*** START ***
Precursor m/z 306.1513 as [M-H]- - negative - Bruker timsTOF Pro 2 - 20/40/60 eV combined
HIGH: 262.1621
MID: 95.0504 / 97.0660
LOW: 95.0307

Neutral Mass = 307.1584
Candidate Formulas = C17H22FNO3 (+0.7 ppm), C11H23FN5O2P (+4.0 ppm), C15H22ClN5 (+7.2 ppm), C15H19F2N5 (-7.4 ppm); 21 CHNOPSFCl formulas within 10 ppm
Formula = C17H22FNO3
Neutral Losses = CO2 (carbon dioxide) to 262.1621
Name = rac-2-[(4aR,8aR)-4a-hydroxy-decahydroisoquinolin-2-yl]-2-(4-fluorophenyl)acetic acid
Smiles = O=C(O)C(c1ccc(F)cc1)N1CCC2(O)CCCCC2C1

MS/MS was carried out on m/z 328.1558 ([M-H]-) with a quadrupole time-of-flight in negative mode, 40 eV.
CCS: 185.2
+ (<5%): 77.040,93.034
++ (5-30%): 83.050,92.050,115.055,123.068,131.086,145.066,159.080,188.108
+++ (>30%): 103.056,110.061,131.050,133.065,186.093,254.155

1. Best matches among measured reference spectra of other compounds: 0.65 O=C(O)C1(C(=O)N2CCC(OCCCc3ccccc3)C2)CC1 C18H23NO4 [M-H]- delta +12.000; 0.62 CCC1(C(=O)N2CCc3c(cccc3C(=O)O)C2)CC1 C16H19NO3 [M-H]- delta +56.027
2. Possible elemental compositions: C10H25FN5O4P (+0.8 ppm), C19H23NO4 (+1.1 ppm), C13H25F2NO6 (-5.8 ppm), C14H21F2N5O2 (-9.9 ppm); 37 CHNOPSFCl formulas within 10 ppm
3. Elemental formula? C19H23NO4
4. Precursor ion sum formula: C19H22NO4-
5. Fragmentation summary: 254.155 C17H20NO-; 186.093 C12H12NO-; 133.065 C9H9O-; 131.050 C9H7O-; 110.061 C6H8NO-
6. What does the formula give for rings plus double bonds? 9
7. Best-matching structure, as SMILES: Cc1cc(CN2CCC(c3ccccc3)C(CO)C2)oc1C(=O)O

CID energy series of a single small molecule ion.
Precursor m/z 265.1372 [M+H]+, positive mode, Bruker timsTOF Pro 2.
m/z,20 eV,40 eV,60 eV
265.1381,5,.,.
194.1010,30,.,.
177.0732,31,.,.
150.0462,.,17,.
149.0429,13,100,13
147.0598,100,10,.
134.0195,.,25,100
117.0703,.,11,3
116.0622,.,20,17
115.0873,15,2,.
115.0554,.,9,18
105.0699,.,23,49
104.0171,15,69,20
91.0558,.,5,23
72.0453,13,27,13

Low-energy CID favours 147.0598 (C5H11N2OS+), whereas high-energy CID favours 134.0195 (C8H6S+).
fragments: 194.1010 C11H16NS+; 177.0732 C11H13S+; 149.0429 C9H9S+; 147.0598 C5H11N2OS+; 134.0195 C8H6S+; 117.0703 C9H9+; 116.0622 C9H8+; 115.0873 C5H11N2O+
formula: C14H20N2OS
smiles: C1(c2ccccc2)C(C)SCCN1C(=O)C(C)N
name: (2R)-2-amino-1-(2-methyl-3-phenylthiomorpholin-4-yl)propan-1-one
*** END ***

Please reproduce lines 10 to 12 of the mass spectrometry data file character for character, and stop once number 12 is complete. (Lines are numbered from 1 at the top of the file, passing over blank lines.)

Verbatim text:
Smiles = O=C(O)C(c1ccc(F)cc1)N1CCC2(O)CCCCC2C1

MS/MS was carried out on m/z 328.1558 ([M-H]-) with a quadrupole time-of-flight in negative mode, 40 eV.
CCS: 185.2